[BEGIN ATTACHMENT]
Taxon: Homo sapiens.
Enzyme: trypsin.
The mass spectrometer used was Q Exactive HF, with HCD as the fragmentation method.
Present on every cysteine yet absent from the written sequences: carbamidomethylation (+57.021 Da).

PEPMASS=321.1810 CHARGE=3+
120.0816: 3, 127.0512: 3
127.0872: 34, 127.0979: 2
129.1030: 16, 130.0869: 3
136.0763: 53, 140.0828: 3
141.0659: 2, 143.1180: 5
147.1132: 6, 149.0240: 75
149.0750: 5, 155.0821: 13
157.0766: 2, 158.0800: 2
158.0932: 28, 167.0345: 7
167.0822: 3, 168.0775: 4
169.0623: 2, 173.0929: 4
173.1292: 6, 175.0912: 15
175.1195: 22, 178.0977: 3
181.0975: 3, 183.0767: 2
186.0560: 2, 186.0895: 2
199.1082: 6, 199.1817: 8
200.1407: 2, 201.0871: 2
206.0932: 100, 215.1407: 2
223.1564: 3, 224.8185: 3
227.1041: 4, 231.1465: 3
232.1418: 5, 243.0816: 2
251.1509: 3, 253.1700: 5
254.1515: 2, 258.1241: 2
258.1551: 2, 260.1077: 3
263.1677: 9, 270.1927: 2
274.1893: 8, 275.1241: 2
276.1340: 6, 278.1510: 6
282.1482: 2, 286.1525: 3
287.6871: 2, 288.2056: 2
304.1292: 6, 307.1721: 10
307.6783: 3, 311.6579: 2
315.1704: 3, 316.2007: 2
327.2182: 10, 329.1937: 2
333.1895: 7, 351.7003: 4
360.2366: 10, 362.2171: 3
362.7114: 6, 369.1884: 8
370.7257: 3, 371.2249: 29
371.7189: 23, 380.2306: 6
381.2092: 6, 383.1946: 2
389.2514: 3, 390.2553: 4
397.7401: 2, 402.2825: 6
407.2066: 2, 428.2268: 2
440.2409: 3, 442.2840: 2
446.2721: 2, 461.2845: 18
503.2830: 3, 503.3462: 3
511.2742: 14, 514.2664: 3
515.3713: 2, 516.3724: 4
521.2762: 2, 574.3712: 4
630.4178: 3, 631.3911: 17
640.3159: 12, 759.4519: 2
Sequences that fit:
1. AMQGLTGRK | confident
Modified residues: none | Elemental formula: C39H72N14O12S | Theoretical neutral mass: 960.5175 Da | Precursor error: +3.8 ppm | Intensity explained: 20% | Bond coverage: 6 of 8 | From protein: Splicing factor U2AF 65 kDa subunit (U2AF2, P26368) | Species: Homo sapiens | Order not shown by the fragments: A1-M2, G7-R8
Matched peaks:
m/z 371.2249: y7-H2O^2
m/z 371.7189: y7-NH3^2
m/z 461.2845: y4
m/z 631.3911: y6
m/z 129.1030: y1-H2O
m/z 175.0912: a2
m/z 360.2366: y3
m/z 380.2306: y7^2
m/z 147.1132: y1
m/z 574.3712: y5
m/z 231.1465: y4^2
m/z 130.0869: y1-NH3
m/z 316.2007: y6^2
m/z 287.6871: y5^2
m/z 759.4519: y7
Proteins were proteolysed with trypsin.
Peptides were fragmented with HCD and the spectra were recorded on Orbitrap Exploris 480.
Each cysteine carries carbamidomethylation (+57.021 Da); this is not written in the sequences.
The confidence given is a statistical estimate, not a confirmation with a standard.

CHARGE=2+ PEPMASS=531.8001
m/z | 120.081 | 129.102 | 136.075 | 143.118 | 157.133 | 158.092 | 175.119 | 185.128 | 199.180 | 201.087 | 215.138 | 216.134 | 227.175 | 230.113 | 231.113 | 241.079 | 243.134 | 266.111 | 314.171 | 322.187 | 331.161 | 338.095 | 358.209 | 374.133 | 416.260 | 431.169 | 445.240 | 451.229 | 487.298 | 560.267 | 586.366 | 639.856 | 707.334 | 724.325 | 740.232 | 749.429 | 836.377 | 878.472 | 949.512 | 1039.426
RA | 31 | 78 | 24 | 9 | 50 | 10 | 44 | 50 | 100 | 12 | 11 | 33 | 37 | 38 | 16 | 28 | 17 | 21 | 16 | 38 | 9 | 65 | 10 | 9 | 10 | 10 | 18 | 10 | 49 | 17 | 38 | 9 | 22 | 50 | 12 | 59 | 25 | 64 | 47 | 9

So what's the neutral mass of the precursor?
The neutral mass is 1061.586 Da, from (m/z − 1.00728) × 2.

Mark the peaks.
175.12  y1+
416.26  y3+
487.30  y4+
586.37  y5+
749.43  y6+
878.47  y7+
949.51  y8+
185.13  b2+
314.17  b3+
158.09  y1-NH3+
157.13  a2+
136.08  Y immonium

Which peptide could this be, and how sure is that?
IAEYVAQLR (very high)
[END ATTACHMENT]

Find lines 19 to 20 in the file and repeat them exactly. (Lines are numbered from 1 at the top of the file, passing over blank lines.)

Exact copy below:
181.0975: 3, 183.0767: 2
186.0560: 2, 186.0895: 2